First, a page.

Preview: Ohio Begins 2013 With Marshall At Home

Posted on:

< < Back to

What has happened to the Ohio men’s basketball team?

They’ve lost five of their last seven, have yet to win a game on the road, and haven’t beaten a highly respected opponent this year. Okay, 10-5 Richmond was a worthy opponent, but they weren’t a Memphis.

The one statistical category that the Bobcats have obviously lacked so far this season is rebounding. They are currently ranked 313th in the nation with 31.0 rebounds a game. But is rebounding really the issue? Do they really lack the desire to crash the boards, or is it a matter of their style of play doesn’t require a lot of rebounding from their bigs?

Head coach Jim Christian enjoys a tight, half-court man-to-man defensive strategy. When the Bobcats are forcing turnovers, everything clicks, offensively and defensively. They average 9.7 steals a game, one of the best in the nation, and 22.2 points off turnovers this season, while forcing their opponents to 18.7 turnovers a game. This Ohio defense is lethal; something the team takes pride in.

They are giving up 63.3 points a game. Not bad, but not the type of production they’ve come to expect from their defense. It’s one of the reasons Christian and the Bobcats couldn’t wait to get out of the month of December. The Bobcats were 2-5 in the final month of the year, a pitiful turnaround from their 6-0 start to the season in November.

During that time, opponents averaged 70.7 points a game, an increase of 16.0 from November. Every scoring category had declined for Ohio. Their field goal percentage (.501 to .448), their three-point percentage (.403 to .334), and their points per game (76.0 to 70.4) have all taken a hit.

Above all, though, the Bobcats have lost a step defensively, their one source of pride in November. After averaging 12.2 steals a game in their first six wins, Ohio averaged 7.6 steals in December. The Bobcats scored 26.5 points off turnovers in November; 18.4 in December. Meanwhile, they’re only forcing 16 turnovers a game, compared to their 21.8 in November.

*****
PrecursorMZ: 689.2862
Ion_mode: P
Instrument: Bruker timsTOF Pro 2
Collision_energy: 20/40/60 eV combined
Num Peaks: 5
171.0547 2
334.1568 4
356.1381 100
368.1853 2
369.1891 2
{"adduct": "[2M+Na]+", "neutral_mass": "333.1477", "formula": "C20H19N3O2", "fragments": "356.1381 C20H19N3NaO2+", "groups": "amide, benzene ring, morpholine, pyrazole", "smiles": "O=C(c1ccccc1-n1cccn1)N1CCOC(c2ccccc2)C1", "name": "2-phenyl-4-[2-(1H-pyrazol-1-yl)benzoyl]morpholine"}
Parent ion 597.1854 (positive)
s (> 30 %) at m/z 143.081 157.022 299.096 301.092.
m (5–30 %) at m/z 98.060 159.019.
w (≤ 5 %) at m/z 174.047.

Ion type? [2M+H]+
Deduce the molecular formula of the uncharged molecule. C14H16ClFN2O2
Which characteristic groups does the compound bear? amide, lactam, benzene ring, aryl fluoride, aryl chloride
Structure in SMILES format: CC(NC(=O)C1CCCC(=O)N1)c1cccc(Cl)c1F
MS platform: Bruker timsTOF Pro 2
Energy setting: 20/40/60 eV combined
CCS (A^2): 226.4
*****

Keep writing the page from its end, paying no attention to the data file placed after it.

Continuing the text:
What has been a contributor to the defensive decline? Jon Smith’s minutes. The big man, who’s considered one of the best defenders on the team, averaged 23.5 minutes in his first six games, but foul trouble has lowered his time on the floor to 15 minutes in his last seven. The Bobcats have also declined in blocks a game, going from 4.2 to 2.7 in the two-month span.

Yes, the month of December was not kind to Ohio. As January takes its toll, the Bobcats (8-5, 0-0 MAC) will begin to focus on their upcoming conference opponents. But first, they must turn their attention to Marshall (7-7, 0-0 C-USA).

A quick glance at the Thunder Herd and one word can describe their roster: big.

Marshall has seven guys over 6-foot-8, two guys who average nine-plus rebounds a game and as a collective group, they average 41.0 rebounds a game, 22nd most in the nation.

Outside of Memphis’ Shaq Goodwin, Nigel Spikes is one of the top big men the Bobcats will face all season. The 6-foot-10 senior has been dominant down low with 6.8 points, 9.1 rebounds and 1.1 blocks.  In Marshall’s blowout loss to Kentucky, Spikes was the one bright spot in the box score, pulling down 16 rebounds. He, along with Dennis Kinnon (9.0 rebounds/game), will be difficult to box out for Ohio.

With scorer DeAndre Kane (15.0 ppg in 10 games) going down with hand injury, Elijah Pittman has taken on a greater workload for Marshall. Kane played 38.2 minutes a game, but with the six-foot-five guard out for an extended amount of time, the Thundering Herd have relied on Pittman to pick up the scoring role from the forward position.

Pittman is averaging 14.9 points and 4.6 rebounds this season. He has reached double-digits in 12 games this season, 20-plus points on four occasions. At six-foot-nine and with adequate range – shooting 39.0% from three this season – Pittman will be a tough matchup for Ohio to prepare for.

Without Kane leading the way, the Marshall offense has not flown as freely as they would like it to. Kane was leading the team with 8.5 assists a game before going down. They’re next top guard, D.D. Scarver, averages 1.6 assists and that number hasn’t gone up with Kane’s absence. In their last game against Delaware State, Marshall lost in a close 53-51 decision, where the Thundering Herd had only nine assists.

Without Kane, Marshall becomes a more vulnerable team. They’re 1-3 without their star guard, with that one win coming against 5-8 Savannah State. In their last four games, Marshall has averaged 56.3 points a game. Before losing Kane, they averaged 75.4. They also have averaged 17.5 turnovers, raising their season average to 15.0 per game.

Ohio will welcome Marshall into the Convocation Center this Saturday. In their matchup last year in Huntington, the Bobcats pulled out a narrow 70-68 victory. Tipoff is set for 2 p.m.